Push to cut farm subsidies may have greater impact, proportionally, on conservation programs

Conservation programs in which farmers have to participate before receiving direct-payment subsidies will likely be eliminated along with those subsidies, Agriculture Secretary Tom Vilsack said during a speech in Iowa on Monday. It's a reminder that the new farm bill is not just about changing and creating subsidies; several programs will be impacted by it. Dan Piller of The Des Moines Register reported that Vilsack said he would not be the person to link conservation compliance to crop insurance, which is likely to be eliminated to make up for the loss of direct payments, but he did say required conservation measures might be included in the Department of Agriculture's Average Crop Revenue Assurance or Supplemental Revenue Assistance Payments programs.

In farm conservation programs, farmers are paid to maintain basic environmental protections like buffer strips next to streams, keeping agri-chemicals from leaching into groundwater and preventing erosion. Many environmental advocates fear House and Senate agriculture committee proposals to cut between $23 and $33 billion from farm programs will eliminate programs like the Conservation Stewardship Program, which is currently the most widespread conservation program in the country. These programs are not the only ones facing elimination, writes Tom Philpott for Grist magazine. He says the proposals would also keep USDA from carrying out a mandate to "rein in the meat industry" and eliminate the "Know Your Farmer, Know Your Food" initiative that highlights programs allocating money for rebuilding local and regional food systems and supporting new farmers.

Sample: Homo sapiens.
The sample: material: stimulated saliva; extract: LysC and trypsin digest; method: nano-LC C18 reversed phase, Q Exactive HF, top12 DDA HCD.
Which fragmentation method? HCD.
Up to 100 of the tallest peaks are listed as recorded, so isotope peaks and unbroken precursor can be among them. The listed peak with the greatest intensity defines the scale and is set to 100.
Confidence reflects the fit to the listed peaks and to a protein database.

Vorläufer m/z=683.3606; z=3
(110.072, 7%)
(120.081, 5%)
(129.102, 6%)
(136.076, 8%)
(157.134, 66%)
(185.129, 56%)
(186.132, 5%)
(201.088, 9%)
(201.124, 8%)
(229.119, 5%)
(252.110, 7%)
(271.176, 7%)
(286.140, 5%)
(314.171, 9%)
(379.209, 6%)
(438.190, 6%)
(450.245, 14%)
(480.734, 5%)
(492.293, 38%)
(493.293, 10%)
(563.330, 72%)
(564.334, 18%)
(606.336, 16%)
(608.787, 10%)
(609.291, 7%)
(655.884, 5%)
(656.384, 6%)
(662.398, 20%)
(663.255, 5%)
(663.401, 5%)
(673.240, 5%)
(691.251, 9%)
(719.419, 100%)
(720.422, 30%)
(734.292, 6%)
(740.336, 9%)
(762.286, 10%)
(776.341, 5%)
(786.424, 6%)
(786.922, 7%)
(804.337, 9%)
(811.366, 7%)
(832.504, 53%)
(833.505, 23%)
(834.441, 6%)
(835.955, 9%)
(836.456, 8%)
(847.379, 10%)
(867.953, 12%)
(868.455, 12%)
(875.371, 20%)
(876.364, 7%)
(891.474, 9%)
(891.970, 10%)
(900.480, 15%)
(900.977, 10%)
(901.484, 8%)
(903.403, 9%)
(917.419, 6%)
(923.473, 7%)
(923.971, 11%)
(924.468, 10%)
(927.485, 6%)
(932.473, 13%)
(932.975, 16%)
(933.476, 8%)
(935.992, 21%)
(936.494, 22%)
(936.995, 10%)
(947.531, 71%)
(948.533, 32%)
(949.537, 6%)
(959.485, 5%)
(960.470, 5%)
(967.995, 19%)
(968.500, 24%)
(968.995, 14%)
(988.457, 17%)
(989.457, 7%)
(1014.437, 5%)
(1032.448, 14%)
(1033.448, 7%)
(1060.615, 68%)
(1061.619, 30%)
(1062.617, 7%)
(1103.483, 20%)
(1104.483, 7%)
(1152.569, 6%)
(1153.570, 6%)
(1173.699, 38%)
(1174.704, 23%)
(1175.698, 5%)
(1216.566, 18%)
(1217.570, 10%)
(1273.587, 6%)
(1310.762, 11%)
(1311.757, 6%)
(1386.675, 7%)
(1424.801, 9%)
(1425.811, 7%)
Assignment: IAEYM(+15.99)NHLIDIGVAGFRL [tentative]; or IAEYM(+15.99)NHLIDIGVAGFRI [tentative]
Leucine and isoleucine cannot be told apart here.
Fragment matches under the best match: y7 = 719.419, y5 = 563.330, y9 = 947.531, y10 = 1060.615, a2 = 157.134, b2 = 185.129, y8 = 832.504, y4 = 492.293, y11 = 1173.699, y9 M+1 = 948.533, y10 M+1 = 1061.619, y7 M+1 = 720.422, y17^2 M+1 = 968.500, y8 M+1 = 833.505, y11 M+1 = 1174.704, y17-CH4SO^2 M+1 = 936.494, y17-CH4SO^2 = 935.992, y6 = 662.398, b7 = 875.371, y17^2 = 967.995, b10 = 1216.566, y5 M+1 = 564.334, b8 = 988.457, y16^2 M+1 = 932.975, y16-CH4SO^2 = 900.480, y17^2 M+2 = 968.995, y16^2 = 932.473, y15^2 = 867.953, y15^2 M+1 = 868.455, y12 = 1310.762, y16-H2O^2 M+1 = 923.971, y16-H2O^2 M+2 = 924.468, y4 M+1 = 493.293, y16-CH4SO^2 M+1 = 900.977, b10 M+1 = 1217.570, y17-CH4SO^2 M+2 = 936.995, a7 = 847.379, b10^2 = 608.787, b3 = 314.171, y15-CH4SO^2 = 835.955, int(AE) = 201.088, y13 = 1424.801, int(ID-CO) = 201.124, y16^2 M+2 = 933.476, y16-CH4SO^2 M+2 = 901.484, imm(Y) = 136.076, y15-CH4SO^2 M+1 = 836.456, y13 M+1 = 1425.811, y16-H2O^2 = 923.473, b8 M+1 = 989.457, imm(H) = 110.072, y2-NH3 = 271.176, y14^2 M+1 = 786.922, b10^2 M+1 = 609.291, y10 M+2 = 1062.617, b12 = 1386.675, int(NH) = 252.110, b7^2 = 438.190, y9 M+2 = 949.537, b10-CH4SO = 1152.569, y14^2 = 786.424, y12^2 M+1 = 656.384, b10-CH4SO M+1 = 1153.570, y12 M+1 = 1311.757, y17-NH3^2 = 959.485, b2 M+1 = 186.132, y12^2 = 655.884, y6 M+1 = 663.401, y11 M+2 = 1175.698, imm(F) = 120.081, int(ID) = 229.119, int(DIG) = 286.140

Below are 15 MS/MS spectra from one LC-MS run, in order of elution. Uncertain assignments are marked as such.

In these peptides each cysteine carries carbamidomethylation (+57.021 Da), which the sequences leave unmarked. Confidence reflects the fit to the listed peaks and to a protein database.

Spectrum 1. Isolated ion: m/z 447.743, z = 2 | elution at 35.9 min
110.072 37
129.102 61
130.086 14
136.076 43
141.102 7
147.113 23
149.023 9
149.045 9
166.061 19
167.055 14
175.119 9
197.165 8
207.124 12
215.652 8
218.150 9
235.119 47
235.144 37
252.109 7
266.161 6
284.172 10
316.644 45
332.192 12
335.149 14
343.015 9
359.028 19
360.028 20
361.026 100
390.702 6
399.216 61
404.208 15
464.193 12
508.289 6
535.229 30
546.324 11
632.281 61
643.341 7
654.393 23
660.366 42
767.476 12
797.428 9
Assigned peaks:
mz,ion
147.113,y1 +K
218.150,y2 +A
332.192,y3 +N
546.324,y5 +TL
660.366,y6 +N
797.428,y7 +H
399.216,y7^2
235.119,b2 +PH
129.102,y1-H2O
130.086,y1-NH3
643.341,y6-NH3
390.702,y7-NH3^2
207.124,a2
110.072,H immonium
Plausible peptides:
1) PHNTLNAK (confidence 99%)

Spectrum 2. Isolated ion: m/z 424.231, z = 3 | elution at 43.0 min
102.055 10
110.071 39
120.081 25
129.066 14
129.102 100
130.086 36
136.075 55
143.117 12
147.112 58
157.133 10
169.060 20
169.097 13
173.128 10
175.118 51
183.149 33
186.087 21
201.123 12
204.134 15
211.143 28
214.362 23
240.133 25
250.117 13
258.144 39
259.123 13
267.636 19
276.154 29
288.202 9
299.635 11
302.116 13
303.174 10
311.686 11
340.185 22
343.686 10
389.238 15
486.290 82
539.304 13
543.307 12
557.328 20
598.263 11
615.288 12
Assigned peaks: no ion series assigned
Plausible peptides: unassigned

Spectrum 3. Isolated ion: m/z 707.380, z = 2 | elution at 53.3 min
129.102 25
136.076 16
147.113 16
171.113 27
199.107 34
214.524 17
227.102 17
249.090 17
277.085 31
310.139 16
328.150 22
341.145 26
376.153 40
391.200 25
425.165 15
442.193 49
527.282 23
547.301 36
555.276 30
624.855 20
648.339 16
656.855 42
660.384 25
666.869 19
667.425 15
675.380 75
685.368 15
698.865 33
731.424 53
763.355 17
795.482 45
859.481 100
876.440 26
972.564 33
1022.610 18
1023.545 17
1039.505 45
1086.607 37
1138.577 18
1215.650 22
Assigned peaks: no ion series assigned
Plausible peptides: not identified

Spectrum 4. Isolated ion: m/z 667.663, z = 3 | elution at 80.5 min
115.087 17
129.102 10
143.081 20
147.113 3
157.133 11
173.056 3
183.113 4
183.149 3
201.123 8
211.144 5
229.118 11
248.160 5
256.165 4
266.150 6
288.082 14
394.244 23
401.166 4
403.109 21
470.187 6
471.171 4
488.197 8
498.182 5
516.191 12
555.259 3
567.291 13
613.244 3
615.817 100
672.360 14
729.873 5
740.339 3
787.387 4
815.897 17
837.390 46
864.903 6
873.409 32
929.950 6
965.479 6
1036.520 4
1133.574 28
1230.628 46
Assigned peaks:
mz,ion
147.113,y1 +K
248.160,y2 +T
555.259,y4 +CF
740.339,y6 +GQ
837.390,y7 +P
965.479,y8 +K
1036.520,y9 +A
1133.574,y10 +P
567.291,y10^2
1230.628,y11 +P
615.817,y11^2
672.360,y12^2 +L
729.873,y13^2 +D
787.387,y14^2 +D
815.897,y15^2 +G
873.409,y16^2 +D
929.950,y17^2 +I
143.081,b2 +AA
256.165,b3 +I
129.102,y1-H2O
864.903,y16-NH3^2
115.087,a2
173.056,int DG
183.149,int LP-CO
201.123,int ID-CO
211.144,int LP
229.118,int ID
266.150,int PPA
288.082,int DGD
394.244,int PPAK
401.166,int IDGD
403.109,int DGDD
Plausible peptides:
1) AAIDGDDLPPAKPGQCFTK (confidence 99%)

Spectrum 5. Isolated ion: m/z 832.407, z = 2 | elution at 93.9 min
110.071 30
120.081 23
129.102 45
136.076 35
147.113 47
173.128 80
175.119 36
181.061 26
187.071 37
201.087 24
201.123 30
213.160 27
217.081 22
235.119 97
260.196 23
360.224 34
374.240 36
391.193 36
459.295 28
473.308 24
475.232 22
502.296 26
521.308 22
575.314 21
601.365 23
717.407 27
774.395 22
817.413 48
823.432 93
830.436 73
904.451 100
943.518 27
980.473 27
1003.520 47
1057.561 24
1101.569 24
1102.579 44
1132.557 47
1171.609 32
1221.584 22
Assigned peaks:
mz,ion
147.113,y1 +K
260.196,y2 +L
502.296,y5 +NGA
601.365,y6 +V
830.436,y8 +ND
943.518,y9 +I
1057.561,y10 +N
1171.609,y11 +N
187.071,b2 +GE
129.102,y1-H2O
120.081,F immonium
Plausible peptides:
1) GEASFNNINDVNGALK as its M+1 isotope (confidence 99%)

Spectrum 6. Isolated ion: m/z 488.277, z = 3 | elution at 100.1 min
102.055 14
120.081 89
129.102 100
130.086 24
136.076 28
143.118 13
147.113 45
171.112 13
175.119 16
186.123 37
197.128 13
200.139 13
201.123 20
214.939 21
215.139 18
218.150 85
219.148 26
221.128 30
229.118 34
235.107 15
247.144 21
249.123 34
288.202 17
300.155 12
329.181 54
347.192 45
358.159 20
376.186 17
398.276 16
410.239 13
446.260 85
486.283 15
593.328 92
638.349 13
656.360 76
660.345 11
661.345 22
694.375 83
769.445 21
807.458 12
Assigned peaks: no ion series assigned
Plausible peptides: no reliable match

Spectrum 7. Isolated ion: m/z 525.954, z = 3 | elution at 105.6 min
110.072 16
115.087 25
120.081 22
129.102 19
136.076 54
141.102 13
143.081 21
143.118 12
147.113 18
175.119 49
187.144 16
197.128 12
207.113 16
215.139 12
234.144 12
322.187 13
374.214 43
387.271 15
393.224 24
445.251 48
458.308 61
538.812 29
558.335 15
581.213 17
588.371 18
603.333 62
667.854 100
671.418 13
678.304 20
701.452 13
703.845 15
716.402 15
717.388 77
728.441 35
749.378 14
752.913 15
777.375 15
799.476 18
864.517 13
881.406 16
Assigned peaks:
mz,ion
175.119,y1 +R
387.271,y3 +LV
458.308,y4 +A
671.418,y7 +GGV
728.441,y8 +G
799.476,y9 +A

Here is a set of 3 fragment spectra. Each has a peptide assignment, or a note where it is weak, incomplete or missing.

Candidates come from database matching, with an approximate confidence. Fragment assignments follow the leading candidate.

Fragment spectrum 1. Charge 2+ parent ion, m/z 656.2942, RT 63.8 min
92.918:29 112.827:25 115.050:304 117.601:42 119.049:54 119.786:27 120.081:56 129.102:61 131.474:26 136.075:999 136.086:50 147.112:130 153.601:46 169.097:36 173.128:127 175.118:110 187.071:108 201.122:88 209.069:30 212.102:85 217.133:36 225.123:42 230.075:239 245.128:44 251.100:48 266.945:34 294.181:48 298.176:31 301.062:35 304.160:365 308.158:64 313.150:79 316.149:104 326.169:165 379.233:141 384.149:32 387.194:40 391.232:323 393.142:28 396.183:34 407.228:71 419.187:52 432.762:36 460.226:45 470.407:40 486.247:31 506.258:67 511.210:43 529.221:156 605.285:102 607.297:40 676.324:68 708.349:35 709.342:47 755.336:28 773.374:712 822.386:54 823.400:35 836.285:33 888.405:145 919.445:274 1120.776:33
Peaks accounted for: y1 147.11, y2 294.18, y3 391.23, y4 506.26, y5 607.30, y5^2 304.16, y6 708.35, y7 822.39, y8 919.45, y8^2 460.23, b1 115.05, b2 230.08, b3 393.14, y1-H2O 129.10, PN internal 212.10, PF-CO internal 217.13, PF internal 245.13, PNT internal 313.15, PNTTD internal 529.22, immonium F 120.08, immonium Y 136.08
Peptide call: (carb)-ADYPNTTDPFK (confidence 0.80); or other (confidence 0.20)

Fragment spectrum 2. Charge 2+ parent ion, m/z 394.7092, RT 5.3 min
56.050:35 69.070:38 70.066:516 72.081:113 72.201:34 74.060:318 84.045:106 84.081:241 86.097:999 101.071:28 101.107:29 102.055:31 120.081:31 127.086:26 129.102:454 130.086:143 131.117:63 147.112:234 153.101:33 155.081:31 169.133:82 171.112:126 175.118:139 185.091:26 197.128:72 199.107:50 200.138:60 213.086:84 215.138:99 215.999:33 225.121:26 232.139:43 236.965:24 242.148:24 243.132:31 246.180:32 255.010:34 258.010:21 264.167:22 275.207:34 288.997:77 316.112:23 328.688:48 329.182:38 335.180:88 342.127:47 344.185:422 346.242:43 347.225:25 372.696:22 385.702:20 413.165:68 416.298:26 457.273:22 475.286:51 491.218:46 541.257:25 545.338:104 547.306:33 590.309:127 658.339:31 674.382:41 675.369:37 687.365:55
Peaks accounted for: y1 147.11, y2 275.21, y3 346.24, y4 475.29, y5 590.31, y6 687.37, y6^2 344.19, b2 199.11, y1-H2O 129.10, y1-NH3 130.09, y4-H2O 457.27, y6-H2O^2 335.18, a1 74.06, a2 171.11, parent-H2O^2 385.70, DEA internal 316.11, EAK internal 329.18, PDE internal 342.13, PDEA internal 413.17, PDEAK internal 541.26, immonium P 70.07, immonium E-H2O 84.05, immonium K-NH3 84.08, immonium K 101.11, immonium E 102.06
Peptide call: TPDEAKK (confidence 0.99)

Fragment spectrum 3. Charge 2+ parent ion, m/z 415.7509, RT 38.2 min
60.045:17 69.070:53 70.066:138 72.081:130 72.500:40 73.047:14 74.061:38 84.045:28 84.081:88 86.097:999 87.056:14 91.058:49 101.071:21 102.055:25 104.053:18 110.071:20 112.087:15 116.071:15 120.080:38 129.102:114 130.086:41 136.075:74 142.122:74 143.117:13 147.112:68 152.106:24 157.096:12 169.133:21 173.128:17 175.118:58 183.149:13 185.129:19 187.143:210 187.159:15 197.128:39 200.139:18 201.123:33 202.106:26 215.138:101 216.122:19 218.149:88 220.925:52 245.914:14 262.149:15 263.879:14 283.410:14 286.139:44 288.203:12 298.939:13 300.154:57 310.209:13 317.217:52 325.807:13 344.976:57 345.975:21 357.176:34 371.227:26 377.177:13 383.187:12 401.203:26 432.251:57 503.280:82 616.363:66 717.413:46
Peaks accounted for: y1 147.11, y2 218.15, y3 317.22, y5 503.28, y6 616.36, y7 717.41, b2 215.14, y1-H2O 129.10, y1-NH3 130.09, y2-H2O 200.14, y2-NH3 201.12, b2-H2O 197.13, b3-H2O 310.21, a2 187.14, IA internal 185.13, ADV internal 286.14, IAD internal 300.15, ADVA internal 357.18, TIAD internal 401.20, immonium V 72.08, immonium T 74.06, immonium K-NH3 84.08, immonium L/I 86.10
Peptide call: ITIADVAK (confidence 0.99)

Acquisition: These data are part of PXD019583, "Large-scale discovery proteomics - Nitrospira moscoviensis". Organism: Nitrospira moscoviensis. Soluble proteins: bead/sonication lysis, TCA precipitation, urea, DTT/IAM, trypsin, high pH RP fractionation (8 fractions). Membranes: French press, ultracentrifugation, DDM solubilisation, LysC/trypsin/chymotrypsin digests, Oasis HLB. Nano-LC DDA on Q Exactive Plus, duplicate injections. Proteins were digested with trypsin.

A proposal from American Farm Bureau suggests 36 programs in the 2008 Farm Bill that should not be continued because they were not assigned a baseline budget beyond 2012. Daryll Ray and Harwood Schaffer of The Prairie Star in Great Falls, Mont., report that those programs are included in farm bill titles like energy, conservation, nutrition, horticulture, organic agriculture, rural development, trade, forestry and livestock. Tom Laskawy of Grist Magazine writes that the fast-paced push for a new bill, in conjunction with a possible deficit-reduction deal, is leaving little time for "input from the good food movement," which he says is comprised of small farmers re-authorization is supposed to help.

In the wake of news about conservation programs being cut, the National Sustainable Agriculture Coalition writes in Western Farm Press that a new marker bill, called The Beginning Farmer and Rancher Opportunity Act, was introduced earlier this month by a bipartisan group of representatives. This bill "includes provisions that cut across six titles of the Farm Bill, including proposals that address conservation program set asides and incentives, access to credit, rural development, research and extension, and access to crop insurance and risk management." One proposal would continue many existing conservation programs, including the Conservation Stewardship Program that helps new farmers.

Rural communities can rely on locally controlled assets, such as forests, to develop economies

The Ford Foundation is developing a "wealth creation approach" to rural economic development that relies on existing assets controlled by local people to build rural wealth, including forests, farms, wind rights, workers' skills, social networks and innovation. As Marjorie Kelly writes for the Daily Yonder, "When rural communities develop these assets in response to market demand, when they connect with urban areas in ways that benefit both places and when they focus on creating multiple kinds of wealth – that’s when they begin to create wealth and livelihoods that benefit rural places over the long haul."